|Publication number||US6380060 B1|
|Application number||US 09/652,537|
|Publication date||Apr 30, 2002|
|Filing date||Aug 31, 2000|
|Priority date||Mar 8, 2000|
|Also published as||US6870267, US20020117761|
|Publication number||09652537, 652537, US 6380060 B1, US 6380060B1, US-B1-6380060, US6380060 B1, US6380060B1|
|Original Assignee||Tessera, Inc.|
|Export Citation||BiBTeX, EndNote, RefMan|
|Patent Citations (21), Non-Patent Citations (2), Referenced by (21), Classifications (16), Legal Events (5)|
|External Links: USPTO, USPTO Assignment, Espacenet|
The present application claims benefit of U.S. Provisional Application Ser. No. 60/187,824 filed Mar. 8, 2000, the disclosure of which is hereby incorporated by reference herein.
The present invention relates to microelectronic connection components and more specifically relates to methods of attaching solder balls to conductive pads or terminals on a microelectronic element, such as a microelectronic connection component.
Soldered connections are typically used throughout the electronics industry to connect electronic components. Where the components to be connected include dielectric elements, such as a printed circuit board or a flexible dielectric sheet having conductive metal traces, the traces may be provided with enlarged regions, commonly referred to as “lands” or “conductive pads.” A mass of solder may be deposited on each conductive pad by exposing the assembly to a liquid solder or, more typically, by applying solder preforms commonly referred to as “solder balls” onto the pads and heating the assembly to melt or reflow the solder balls. Solder balls are typically reflowed by raising the temperature of the solder balls above a predetermined temperature, generally referred to as the melting point of the solder balls. The melting point is defined as the temperature at which the solder balls transform from a first solid or frozen condition to a second molten or at least partially liquid condition. Once the solder balls transform to the second at least partially liquid condition, the solder balls remain in the least partially liquid condition as long as the temperature of the solder material is maintained at or above its melting point. The reflowed solder typically wets to the metal of the conductive pads to form a strong bond between the pads and the solder. After the solder balls have wet to the conductive pads, the temperature of the solder balls may be reduced to a level below the melting point, whereupon the solder balls transform from the second at least partially liquid condition to the first solid condition.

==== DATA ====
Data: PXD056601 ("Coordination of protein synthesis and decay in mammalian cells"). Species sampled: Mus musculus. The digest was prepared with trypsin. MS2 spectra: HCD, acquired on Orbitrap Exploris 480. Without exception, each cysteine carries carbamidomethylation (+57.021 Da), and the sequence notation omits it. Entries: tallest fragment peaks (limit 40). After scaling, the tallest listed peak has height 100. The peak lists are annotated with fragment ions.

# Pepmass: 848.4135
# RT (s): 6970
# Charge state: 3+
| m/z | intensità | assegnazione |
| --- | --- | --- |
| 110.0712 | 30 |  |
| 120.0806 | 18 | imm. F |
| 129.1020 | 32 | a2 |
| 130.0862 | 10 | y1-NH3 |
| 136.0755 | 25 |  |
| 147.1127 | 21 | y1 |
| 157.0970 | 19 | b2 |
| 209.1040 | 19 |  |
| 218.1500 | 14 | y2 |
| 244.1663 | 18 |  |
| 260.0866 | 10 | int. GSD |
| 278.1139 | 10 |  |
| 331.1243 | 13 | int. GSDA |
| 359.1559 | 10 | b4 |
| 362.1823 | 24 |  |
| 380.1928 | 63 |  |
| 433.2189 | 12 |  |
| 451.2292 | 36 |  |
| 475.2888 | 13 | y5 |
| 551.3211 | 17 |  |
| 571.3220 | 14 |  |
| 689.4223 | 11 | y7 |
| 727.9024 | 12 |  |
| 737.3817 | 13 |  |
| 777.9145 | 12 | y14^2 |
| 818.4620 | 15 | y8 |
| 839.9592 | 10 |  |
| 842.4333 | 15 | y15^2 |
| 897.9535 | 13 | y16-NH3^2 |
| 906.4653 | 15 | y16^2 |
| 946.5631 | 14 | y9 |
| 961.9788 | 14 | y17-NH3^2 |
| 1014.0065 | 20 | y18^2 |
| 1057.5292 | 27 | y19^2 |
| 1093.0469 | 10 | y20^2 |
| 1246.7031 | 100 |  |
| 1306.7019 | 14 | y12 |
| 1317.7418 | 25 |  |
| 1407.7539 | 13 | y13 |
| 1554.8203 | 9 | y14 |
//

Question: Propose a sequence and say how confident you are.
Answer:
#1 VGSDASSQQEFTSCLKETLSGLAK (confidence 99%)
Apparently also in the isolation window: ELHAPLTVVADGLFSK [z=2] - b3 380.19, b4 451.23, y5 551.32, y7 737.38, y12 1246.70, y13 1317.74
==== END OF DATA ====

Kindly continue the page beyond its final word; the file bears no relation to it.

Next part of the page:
After application of the solder masses, the component typically has solder masses protruding from the surface. A semiconductor chip package having an array of solder masses on a surface in a grid-like pattern is sometimes referred to as a “ball-grid array” element. The use of ball-grid arrays in packages for microelectronic devices such as semiconductor chips is described for example, in the article “TBGA Package Technology,” IEEE Transactions on Components, Packaging and Manufacturing Technology, Part B, Vol. 17, No. 4, VP 564-568 by Andros and Hammer and in “Ball Grid Array Technology,” Lau, J. H. ed, pp. 460-464.
Commonly assigned U.S. Pat. Nos. 5,148,265 and 5,148,266, the disclosures of which are hereby incorporated by reference herein, describe, in certain preferred embodiments, microelectronic packages having a set of conductive pads in the form of terminals which may be mounted on a dielectric layer such as a flexible sheet. The conductive pads may be connected to contacts on a semiconductor chip by flexible leads and may be supported above the surface of the chip by a compliant layer such as an elastomer located between the terminals and the chip, typicaly between the dielectric layer and the chip. Solder masses may be attached to the pads or terminals for connecting the assembly to a circuit board or other substrate having corresponding pads.